The Cool Justice Report
May 20, 2007
EDITOR'S NOTE: This column is available for reprint courtesy of The Cool Justice Report, http://cooljustice.blogspot.com
Mandatory collection of DNA samples on the conviction for certain felonies already exists in most states and the federal justice system. Many states are now seeking the collection of DNA samples at the time of an arrest. Proponents argue that the collection procedures are non-invasive and amount to no more than a high tech finger print. Many states that permit sample collection on arrest require the destruction of the sample if there is no conviction.
In recent years, DNA has been used successfully by law enforcement and defense lawyers alike, analyzing ancient biological samples, obtained and preserved when there was no DNA testing. Cold cases have been solved. Recently, the brutal rape and murder of Cape Cod socialite, Christa Worthington was solved by a DNA dragnet. Conversely, the Innocence Project just announced the release of another wrongfully convicted person, bringing the total number of such exonerated to 201 since the Project's inception.
Parents concerned about possible abduction of their children (not uncommon after contentious custody fights) can now have a child's fingerprints and DNA sample collected and preserved in some jurisdictions.
So-called DNA dragnets have been used by police in recent years, seeking the "voluntary" collection of DNA material from certain targeted groups. Privacy advocates maintain that DNA dragnets have not been effective.
In Baton Rouge, Louisiana, police obtained "voluntary" samples from over 1,000 people, but produced no viable suspects. A lawsuit ensued accusing the police of violating the Fourth Amendment's warrant requirement and seeking the destruction of the samples.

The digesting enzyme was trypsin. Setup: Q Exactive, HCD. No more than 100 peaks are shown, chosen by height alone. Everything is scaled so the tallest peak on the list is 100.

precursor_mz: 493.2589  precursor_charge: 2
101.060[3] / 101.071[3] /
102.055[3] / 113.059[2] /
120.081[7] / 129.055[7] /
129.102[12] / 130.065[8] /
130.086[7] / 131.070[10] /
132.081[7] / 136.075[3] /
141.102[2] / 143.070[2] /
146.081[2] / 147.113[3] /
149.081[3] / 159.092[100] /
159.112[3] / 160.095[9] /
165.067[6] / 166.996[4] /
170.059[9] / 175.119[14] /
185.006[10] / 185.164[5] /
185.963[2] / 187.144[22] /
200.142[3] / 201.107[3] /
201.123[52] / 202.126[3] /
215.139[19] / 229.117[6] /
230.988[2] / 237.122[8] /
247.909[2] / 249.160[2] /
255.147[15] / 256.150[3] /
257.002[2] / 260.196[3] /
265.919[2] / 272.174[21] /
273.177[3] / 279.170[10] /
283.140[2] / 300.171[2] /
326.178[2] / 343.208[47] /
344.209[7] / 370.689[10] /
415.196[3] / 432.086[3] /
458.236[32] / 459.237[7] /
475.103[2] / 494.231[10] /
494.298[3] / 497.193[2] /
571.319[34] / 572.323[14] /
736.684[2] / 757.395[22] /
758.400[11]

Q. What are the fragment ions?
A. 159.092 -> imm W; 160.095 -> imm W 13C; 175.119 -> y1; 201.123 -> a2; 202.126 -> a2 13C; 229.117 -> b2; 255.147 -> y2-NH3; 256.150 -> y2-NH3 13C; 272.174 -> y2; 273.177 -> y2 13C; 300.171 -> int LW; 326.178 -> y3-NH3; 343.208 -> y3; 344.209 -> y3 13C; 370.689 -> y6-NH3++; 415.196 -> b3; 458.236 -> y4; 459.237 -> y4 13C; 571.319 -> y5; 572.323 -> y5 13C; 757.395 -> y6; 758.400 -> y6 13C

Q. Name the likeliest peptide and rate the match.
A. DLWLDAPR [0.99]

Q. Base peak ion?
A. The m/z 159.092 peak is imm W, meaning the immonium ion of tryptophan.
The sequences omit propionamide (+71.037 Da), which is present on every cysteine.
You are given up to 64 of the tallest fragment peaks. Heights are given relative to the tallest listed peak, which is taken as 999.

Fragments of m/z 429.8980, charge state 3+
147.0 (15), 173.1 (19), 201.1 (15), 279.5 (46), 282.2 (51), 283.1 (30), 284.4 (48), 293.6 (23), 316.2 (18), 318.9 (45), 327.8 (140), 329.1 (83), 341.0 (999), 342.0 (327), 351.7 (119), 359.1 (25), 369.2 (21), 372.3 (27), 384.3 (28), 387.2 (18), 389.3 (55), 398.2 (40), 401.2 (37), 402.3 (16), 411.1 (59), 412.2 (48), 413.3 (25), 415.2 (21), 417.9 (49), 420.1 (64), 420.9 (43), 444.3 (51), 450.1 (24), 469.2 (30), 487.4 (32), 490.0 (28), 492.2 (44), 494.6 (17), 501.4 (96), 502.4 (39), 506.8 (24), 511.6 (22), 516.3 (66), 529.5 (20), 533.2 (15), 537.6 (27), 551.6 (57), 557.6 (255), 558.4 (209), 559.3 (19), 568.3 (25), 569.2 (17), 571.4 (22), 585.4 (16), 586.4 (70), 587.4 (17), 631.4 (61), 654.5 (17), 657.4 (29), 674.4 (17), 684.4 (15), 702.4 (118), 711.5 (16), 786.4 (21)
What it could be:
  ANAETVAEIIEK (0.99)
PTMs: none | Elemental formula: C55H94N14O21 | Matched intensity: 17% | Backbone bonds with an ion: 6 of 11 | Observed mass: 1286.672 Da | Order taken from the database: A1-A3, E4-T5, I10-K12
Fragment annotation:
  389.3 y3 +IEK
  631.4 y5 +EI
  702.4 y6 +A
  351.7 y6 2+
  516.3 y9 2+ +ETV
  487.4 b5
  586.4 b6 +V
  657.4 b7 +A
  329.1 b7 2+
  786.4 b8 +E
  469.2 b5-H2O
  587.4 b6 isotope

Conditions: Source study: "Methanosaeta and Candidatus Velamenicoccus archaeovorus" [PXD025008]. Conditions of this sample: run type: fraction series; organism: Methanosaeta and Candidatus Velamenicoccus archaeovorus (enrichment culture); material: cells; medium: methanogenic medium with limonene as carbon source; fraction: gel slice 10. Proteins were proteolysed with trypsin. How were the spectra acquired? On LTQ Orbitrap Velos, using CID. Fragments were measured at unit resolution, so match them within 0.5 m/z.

In Omaha, Nebraska, a similar dragnet was employed in an attempt to find a serial rapist. Thirty African-Americans were asked to give DNA samples. Those that refused were forced to submit with search warrants. California, Michigan, Florida and Virginia have employed DNA dragnets.
In 2004 a California man, whose brother was brutally murdered by an unknown serial killer, had invested over $1.3 million to get the issue on the election ballot. At that time California's DNA database had over 220,000 samples. DNA hits at that time averaged one per day.
California Proposition 69 was approved by the electorate. It requires the collection of samples from adults and juveniles convicted of any felony offense or any sex offense or arson offense, or an attempt to commit such an offense (not just felonies), and adults arrested for or charged with felony sex offenses, murder, or voluntary manslaughter (or the attempt to commit such offenses).
Beginning in 2009 samples will be collected from all adults arrested for or charged with any felony offense. Law enforcement laboratories are permitted to perform analyses for the state database and maintain local databases. Procedures for confidentiality and removing samples from databases are specified in the law.
The Fifth Amendment to the Constitution guarantees freedom from self-incrimination. Courts have consistently ruled that it applies to statements and spoken testimony. Collection of DNA, like collection of fingerprints and breathalyzer samples, is referred to as non-testimonial evidence, meaning simply that the accused is not required to speak to obtain the sample.
Following an arrest, courts have the authority to require a defendant to submit to DNA testing, as well as the collection of handwriting and voice exemplars, to aid prosecution. Those procedures require permission of a judge after some showing of necessity by a prosecutor, providing the protection of due process.
Opponents claim that DNA laboratories can and do make mistakes. The greater number of samples, the greater the possibility a mistake can be made. Some maintain that police have begun to rely on DNA racial markers. Bioethicists are concerned that this will lead to racial or ethnic profiling. Civil libertarians fear we are marching toward a techno world of George Orwell's 1984.
Bridgeport attorney Richard Meehan Jr. was the lead defense counsel for former Bridgeport Mayor Joseph Ganim's corruption trial. Meehan is certified as a criminal trial specialist by the National Board of Trial Advocacy and is a Charter Fellow, American Academy of Trial Counsel. Meehan has also obtained multi-million dollar verdicts and settlements in complex medical and dental malpractice and personal injury litigation. He is a past president of the Greater Bridgeport Bar Association and appears regularly on Court TV. Website, www.meehanlaw.com